[70] For the pursuer, it was argued that the relationship between the children and their paternal grandfather had blossomed. The level of contact that the defender's family have had with the children would be the same if the children lived in Edinburgh. For the defender, it was argued that time spent with the pursuer's relatives was minor until the children lived with the pursuer; the relatives had "stepped up". The pursuer's relatives did not live in Edinburgh whereas the defender's relatives were on her doorstep in Torquay.

[71] I have concluded that the pursuer's father and sister and her family had regular contact with the children before, and after, the separation. It has increased since the children have been living with the pursuer. The relationship between the pursuer's father and the children since the pursuer had residence had blossomed, according to the pursuer's sister.

[72] The defender does have an extended family in Torquay including her parents and two sisters and their families. One sister is married and has two boys, one aged five and the other aged four. The other sister has a partner and a daughter aged five and a son aged two. The defender's parents live five minutes' walk away from her home.

[73] The defender did not believe that the pursuer's family had a rôle in the children's lives. I think that she is wrong about that. I have no doubt that contact between the children and the pursuer's father and sister and her family has increased since the children have been living with the pursuer. That H's relationship has blossomed with his grandfather is an indication that contact has increased.

[74] The children saw little of the defender's relatives when they lived in Edinburgh. One sister states in her affidavit that she visited Edinburgh a couple of times a year; and her father states in his affidavit that he came two or three times a year. The oral evidence was about the visits of the defender's mother, who came more often and, when the defender was in Gogar and had no childcare, came for three months. The defender told the curatrix that the children probably saw less of her family than they saw of the pursuer's family. I think, on the evidence, that that is true.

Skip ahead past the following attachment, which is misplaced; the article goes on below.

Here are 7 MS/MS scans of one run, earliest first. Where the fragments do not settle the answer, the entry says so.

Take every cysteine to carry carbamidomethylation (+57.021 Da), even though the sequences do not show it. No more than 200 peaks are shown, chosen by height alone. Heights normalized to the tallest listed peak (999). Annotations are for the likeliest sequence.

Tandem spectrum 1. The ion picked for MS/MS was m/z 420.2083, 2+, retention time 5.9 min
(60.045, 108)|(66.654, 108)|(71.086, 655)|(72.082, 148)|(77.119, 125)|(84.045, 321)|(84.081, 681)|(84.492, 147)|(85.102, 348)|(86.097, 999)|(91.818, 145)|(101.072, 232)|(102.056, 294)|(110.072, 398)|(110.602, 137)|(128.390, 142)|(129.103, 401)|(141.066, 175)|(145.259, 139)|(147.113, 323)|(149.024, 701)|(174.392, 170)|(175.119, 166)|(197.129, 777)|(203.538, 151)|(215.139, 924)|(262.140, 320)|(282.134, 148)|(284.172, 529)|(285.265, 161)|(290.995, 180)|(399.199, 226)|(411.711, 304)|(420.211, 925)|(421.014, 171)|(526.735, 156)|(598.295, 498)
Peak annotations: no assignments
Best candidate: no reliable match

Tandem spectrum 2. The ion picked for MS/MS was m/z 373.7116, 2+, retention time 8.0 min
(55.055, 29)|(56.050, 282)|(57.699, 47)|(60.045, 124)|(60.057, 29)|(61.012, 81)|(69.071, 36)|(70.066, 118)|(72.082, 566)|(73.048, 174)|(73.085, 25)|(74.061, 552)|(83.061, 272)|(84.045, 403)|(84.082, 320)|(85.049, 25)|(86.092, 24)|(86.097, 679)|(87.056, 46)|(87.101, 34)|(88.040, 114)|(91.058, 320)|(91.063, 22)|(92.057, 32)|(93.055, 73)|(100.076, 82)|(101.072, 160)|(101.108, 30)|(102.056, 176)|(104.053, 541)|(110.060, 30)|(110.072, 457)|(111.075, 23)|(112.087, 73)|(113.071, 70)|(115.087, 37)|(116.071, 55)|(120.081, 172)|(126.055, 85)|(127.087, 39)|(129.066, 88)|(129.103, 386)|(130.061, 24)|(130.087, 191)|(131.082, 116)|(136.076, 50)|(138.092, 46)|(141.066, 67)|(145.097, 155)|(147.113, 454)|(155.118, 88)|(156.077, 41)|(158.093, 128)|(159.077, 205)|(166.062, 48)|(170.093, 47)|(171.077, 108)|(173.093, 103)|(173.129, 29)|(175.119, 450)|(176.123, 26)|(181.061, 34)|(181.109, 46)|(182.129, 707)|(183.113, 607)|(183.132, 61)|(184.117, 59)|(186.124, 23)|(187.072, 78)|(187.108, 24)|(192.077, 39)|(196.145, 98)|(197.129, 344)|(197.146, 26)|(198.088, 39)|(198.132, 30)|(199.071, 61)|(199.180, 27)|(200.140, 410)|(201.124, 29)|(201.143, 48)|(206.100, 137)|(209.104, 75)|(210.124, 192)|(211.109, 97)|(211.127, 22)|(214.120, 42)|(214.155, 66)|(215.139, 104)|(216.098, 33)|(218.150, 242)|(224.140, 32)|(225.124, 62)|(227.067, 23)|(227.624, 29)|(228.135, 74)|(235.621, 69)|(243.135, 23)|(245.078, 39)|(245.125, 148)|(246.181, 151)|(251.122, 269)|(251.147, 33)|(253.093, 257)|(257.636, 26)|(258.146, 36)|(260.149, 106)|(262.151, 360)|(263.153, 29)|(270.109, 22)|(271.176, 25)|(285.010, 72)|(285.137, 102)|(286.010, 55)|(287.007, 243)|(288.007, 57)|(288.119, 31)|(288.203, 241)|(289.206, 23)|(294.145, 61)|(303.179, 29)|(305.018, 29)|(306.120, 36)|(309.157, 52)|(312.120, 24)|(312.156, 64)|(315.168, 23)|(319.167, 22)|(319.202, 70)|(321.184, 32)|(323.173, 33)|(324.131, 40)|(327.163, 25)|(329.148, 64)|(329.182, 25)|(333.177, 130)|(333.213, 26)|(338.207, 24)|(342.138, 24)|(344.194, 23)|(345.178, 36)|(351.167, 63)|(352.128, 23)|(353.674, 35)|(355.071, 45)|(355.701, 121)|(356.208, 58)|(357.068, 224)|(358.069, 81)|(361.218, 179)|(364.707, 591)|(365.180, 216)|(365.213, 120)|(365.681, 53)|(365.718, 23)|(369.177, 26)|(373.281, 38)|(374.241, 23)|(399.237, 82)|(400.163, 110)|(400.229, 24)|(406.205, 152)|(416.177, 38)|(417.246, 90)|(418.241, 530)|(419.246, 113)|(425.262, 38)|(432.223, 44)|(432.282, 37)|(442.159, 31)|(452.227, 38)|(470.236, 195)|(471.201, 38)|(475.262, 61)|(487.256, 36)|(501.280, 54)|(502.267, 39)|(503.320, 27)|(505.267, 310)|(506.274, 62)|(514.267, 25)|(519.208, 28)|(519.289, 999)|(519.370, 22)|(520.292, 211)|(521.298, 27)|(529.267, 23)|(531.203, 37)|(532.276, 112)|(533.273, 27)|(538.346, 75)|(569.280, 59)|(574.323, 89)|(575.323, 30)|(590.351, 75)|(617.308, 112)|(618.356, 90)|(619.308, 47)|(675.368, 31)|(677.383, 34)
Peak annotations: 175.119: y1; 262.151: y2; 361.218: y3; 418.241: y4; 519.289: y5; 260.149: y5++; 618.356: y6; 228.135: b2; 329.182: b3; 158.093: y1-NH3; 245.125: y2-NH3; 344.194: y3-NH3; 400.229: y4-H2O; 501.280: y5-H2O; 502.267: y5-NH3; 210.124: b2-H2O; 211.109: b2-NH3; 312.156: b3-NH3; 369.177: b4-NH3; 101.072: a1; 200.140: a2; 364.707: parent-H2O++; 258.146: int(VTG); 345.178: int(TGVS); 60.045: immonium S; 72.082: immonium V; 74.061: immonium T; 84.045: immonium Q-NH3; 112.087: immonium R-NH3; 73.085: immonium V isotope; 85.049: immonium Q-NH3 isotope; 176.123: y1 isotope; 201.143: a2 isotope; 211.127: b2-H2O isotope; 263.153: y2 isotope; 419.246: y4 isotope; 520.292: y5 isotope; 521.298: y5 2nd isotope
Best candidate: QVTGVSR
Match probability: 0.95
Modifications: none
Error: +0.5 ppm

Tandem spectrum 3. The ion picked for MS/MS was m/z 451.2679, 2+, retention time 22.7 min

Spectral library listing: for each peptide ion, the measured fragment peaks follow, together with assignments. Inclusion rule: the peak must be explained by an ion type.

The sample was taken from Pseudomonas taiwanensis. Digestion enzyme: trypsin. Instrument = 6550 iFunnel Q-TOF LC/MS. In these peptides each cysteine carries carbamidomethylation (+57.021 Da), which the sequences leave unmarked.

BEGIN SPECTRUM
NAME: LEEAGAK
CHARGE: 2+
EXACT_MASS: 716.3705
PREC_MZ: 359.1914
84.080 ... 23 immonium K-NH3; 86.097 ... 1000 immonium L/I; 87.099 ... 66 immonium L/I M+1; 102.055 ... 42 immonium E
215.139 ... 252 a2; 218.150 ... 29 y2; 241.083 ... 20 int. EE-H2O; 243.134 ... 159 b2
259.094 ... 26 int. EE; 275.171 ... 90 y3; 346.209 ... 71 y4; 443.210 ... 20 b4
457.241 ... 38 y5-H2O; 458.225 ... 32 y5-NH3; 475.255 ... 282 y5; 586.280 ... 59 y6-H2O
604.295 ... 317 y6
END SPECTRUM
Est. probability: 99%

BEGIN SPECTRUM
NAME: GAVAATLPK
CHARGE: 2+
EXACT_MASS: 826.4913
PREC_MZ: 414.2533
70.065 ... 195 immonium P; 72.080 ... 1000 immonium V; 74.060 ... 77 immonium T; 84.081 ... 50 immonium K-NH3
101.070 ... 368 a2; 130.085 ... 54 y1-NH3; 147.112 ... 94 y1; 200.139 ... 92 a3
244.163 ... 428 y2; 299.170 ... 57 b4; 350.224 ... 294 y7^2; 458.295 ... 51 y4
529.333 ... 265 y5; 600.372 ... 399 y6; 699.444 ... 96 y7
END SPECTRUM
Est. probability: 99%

[75] Wherever the children live, whether Edinburgh or Torquay, the other parent's relatives will see less of the children. If the children are in Edinburgh, they will see no less of the defender's family than they did. If the children live in Torquay, they will see less of the pursuer's family than they did and certainly less than they do.

Maintenance of contact

[76] For the pursuer, it was argued that contact for the pursuer would be uncertain if the children were with the defender who had led a nomadic existence and might not stay in Torquay. J did not know his home address when asked in evidence. The defender could and did travel to Edinburgh to see the children; it was just as exhausting for the pursuer to travel to Torquay as for the defender to travel to Edinburgh. For the defender, it was argued that the position would be the same for both parents, each would get some contact and the cost would be about the same.

[77] The parties have entered into a joint minute about the contact each would have if the other got residence of the children. Each would have at least every fourth weekend from Friday to Sunday, alternate mid-February school holidays, one week at Easter, three weeks during the summer school holidays, alternate October school holidays, half of each Christmas and New Year, and two telephone contacts and two Skype contacts each week. Thus, each parent would have the same amount of contact.